One of the duties of the PI in a trial is to ensure that there are systems in place to try to prevent or expose fraud. Preventing fraud is far better than exposing it after the event, so it is best to put systems in place in advance to check for potential fraud and to ensure that all relevant staff know that such checks are going to be carried out, in order to dissuade them from committing fraud.
One key mechanism for preventing fraud is through the separation of duties. This includes ensuring that a different person has custody of assets and cash from the person who does the recording of the related accounting entries. This provides a safeguard against any misuse of funds but also protects the individuals involved from any unfounded or malicious allegation of misuse. Separation of duties may be difficult to achieve where there are a limited number of personnel, but wherever possible:
- staff responsible for ordering goods or services (procurement) should not also have the power to authorize payment for the goods
- staff who raise cheques should not have the authority to sign them
- the reconciliation of the bank statement to the cash/bank book should be carried out by a different person from the one who writes up the cash/bank book. It must always be checked and authorized by a senior member of staff
- staff responsible for selecting and engaging new staff should not also operate the payroll system
- petty cash and banking should be checked by a member of staff who does not normally have access to the cash and bank records.
Areas where fraud is particularly common include purchasing, debtors, and cash payments.
In many countries, it is possible for the purchasing officer to arrange with the supplier whereby the supplier increases the price of the goods or services and the supplier and the purchasing officer share the mark-up between them. Insisting on three quotations may help avoid this but does not get round the problem if the purchasing officer has a similar arrangement with all three suppliers. A standard way that is used to try to get around this problem is the institution of a Tender Committee which is responsible for the evaluation of tenders from the potential suppliers prior to procurement. However, it is very rare that the members of a Tender Committee have insider information on the real minimum costs of items, and so they usually have to accept the information provided to them by the purchasing officer and can only spot obvious problems such as the purchasing officer recommending a supplier known to be unreliable simply because they have given the lowest quotation. An effective way to get round this problem is to periodically ask a trusted person (for example, from a different organization) to also price out some of the items, and the quotations can be compared with those obtained by the purchasing officer.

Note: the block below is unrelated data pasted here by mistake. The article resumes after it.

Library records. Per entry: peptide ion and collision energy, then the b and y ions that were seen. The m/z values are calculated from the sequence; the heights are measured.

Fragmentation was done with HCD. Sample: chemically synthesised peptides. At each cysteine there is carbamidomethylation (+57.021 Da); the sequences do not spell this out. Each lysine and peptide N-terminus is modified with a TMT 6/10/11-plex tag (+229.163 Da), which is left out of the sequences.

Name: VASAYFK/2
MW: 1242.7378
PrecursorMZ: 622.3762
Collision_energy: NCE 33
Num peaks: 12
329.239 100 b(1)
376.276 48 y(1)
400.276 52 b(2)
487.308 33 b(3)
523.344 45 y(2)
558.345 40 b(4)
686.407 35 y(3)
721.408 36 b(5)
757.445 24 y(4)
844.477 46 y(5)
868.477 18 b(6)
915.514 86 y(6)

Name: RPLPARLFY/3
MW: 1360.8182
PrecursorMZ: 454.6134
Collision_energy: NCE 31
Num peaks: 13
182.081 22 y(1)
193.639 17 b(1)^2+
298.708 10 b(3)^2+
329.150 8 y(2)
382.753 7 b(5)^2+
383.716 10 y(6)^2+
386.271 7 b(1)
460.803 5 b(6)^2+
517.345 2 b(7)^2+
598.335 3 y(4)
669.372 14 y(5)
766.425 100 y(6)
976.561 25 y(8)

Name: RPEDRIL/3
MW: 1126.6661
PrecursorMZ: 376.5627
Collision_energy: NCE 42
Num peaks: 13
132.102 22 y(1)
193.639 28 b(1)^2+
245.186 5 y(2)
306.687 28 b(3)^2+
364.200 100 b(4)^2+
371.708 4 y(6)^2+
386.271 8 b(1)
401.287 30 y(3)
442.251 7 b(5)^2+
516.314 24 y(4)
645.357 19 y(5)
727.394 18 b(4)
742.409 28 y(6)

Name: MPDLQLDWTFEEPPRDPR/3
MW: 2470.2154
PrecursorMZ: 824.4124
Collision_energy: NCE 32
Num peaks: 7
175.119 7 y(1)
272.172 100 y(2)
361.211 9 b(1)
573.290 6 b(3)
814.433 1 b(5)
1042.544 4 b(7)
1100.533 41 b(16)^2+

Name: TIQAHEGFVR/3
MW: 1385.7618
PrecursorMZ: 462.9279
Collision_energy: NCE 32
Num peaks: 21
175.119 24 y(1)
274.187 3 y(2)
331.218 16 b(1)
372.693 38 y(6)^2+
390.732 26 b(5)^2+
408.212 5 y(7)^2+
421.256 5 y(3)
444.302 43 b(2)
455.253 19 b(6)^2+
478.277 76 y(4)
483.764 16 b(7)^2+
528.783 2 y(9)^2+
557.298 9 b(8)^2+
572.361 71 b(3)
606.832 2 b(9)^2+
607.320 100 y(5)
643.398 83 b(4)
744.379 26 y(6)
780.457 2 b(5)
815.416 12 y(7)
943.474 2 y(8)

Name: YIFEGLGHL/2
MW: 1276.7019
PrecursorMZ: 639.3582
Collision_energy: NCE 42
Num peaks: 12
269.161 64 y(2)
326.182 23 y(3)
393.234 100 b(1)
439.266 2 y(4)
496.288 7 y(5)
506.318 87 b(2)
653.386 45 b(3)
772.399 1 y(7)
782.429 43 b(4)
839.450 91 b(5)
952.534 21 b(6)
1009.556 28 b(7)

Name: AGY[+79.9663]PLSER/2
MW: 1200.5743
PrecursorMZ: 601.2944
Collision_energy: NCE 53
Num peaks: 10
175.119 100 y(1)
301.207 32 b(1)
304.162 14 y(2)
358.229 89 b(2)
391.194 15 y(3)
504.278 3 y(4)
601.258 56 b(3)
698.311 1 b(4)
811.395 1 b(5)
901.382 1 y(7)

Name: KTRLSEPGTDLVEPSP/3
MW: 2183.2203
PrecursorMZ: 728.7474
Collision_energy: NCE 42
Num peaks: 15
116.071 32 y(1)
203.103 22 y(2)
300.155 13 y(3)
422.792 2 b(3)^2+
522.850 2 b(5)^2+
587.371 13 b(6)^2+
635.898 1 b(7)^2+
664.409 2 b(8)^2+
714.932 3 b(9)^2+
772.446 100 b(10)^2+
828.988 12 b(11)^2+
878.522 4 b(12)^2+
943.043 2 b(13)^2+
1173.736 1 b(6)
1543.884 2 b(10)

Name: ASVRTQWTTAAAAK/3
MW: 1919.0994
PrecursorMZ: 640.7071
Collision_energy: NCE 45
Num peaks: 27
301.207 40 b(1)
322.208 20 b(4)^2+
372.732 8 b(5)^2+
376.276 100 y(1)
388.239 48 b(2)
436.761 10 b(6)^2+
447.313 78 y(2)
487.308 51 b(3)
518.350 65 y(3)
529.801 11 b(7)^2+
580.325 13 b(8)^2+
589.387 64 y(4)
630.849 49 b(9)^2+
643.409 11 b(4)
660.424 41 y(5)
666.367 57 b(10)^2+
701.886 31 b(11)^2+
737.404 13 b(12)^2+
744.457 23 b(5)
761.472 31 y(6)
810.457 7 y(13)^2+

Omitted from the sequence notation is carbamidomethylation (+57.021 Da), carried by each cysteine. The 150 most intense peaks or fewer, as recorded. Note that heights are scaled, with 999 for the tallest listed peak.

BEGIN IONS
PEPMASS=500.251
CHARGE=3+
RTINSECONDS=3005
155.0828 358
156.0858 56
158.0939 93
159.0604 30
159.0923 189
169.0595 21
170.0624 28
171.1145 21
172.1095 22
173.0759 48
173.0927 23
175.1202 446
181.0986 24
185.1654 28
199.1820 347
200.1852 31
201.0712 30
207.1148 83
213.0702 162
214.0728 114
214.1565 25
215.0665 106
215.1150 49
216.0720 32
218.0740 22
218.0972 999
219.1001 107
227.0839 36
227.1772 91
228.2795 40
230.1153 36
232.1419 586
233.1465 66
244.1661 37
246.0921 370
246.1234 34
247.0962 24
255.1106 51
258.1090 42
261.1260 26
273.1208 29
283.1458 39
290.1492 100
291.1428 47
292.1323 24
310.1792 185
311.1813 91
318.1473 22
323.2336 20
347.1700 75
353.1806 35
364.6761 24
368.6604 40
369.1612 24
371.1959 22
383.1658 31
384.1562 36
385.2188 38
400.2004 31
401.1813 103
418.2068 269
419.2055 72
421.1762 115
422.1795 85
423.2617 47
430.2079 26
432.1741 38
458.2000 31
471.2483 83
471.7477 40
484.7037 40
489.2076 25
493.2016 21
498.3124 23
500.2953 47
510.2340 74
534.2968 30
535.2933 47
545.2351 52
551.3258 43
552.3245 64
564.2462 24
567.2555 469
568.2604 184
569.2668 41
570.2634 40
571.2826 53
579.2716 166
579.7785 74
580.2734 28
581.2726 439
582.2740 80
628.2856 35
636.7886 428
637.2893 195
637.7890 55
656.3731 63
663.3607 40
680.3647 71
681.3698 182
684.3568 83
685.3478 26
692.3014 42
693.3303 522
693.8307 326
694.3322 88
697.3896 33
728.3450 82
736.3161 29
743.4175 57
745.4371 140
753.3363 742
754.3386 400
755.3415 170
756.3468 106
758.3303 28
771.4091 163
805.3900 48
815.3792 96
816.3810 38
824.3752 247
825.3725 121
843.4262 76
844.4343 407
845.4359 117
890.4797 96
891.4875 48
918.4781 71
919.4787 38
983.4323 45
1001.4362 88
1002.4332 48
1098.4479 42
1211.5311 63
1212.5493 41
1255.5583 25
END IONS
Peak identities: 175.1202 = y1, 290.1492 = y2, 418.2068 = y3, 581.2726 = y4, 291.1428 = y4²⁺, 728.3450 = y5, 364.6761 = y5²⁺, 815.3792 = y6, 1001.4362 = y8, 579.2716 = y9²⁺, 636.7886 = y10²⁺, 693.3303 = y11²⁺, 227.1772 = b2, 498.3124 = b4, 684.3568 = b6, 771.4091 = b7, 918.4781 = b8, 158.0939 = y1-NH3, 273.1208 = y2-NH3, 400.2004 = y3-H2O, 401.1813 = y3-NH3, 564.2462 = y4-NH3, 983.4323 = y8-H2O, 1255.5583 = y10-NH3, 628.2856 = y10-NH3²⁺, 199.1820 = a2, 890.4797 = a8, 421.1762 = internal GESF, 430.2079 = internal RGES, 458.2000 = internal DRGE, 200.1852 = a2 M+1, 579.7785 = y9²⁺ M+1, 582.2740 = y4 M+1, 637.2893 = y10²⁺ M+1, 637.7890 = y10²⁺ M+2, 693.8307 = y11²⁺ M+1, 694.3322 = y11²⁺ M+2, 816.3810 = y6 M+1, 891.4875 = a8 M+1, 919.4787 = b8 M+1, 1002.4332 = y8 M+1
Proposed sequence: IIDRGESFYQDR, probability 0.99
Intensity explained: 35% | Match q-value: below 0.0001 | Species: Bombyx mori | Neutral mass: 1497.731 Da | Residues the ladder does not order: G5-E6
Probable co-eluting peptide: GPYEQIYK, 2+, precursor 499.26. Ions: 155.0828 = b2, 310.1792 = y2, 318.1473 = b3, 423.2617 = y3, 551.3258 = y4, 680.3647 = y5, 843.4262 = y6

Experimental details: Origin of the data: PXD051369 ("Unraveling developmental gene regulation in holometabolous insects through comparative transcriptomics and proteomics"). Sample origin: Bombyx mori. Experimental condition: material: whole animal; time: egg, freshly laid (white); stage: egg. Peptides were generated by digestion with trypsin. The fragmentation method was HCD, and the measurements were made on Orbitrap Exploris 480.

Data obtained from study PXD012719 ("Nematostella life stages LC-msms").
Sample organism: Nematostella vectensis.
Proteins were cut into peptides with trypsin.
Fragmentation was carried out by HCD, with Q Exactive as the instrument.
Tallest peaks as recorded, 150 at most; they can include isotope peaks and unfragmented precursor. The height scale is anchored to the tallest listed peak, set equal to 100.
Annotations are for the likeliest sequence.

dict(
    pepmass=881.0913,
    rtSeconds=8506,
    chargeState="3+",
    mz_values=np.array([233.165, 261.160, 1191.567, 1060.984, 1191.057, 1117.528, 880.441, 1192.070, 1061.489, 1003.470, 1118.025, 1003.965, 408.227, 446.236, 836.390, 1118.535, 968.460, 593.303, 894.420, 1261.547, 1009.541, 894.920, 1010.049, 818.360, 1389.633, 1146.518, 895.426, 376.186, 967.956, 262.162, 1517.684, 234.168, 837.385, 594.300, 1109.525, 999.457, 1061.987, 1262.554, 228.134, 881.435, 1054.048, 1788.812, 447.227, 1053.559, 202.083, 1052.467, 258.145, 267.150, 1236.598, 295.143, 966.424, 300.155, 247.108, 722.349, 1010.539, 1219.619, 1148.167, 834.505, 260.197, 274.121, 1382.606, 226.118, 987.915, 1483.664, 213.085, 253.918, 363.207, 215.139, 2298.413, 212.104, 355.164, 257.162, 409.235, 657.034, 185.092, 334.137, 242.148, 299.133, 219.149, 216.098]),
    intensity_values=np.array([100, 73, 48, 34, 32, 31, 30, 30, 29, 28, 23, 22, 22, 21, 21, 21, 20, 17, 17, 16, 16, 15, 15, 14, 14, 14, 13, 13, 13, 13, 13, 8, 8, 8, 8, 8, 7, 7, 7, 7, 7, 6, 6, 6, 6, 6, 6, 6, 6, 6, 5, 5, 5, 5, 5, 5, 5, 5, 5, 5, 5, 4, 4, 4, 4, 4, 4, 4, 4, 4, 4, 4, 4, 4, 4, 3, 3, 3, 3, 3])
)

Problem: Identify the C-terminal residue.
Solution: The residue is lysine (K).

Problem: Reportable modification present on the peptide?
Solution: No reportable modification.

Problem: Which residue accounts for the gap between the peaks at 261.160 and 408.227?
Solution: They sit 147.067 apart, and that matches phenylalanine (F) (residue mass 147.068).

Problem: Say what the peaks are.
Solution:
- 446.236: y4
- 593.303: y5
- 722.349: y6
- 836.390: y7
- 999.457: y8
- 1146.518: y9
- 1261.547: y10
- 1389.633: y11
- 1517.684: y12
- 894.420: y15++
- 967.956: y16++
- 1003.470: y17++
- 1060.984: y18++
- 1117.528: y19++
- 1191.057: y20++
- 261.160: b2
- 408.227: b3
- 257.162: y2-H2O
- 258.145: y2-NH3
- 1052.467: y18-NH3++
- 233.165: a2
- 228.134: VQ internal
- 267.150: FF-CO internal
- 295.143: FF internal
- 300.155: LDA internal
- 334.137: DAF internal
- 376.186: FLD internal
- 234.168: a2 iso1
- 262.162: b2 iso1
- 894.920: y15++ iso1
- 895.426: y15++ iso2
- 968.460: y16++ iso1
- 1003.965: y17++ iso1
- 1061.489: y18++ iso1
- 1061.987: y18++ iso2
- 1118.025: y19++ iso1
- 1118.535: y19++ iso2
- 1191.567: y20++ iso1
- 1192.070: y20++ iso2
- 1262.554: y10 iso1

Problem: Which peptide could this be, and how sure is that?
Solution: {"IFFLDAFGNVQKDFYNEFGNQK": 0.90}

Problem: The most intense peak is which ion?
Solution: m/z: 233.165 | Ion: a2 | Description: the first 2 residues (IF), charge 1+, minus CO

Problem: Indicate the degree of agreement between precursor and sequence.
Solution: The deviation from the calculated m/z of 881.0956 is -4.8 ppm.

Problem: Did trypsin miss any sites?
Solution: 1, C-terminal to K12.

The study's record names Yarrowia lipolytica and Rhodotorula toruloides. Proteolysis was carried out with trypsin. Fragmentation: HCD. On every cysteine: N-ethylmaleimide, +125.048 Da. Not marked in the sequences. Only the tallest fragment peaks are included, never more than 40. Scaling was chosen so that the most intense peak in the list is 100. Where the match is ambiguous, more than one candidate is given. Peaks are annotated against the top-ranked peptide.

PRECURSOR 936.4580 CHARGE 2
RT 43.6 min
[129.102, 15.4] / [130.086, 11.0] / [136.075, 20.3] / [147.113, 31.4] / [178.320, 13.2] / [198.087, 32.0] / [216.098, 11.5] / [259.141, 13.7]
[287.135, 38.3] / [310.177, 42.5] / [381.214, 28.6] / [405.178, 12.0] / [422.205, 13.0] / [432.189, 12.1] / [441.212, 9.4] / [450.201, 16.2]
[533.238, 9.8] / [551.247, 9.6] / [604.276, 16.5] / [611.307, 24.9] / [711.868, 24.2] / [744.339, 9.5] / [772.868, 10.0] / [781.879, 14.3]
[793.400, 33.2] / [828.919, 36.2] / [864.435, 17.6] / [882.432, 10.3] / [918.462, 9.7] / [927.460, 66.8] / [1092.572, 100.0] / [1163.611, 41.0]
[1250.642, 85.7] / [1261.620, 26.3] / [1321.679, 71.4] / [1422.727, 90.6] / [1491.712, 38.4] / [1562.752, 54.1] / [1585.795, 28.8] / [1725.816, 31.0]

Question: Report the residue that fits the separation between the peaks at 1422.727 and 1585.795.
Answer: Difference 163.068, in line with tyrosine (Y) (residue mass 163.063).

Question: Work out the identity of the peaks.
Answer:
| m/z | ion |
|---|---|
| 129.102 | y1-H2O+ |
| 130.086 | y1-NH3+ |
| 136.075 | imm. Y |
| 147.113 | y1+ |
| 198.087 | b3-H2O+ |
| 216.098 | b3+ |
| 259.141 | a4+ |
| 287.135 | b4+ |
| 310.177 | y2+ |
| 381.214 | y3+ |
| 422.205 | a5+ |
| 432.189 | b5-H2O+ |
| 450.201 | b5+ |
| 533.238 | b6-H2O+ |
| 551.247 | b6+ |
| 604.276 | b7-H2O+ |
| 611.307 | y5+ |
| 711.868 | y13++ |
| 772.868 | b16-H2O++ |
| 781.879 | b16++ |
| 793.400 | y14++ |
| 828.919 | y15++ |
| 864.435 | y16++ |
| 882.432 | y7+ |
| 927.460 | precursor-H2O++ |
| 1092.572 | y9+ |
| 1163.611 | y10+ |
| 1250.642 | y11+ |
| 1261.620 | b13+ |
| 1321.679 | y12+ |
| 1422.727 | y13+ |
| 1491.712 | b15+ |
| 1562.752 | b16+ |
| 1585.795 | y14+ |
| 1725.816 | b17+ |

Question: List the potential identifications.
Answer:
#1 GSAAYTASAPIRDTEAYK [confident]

A purchasing plan should be made well ahead of time to try to ensure that all purchases are made according to plan. This is both to avoid delays due to late availability of key items, but also to avoid last minute purchases where it is not possible to check for the lowest possible prices. This is particularly important for items that are much cheaper if bought in a large city or imported.
Purchasing of fuel is a specific area that is a common source of fraud. Often, it will be a driver who has to purchase the fuel, rather than a professional purchasing officer. In some places, it is possible to get a receipt for more fuel than has actually been put into the vehicle, and the purchaser shares the mark-up with the supplier. Alternatively, some unscrupulous drivers have been known to siphon fuel out of the tank. One way of trying to avoid both of these problems is to allocate each vehicle to a specific driver and insist that the vehicle tank is always, or at least once per month, filled to its maximum capacity. It is then possible to monitor the fuel consumption accurately, i.e. from full tank to full tank. If the driver is made aware that this is going to be done and is given feedback on their vehicle’s fuel consumption each month, this can make such fraud less likely.
Some of these may be staff who have been given loans or advances, so that they can make payments on behalf of the trial (such as for overnight accommodation, travel expenses, cash payments to local assistants in the field, etc.). It is sometimes difficult for the accountant to insist on repayment by their friends (or relatives) on the staff, including the accounts staff themselves, or to resist the temptation to do a deal, so that the loan is accounted for as an expenditure and never recovered. To avoid this, each debtor should have a separate account within the advances ledger, in which all debts and their repayment are entered. These should be monitored by the accountant and checked by someone else at least once a quarter, so that action can be taken to follow up on debt retrieval.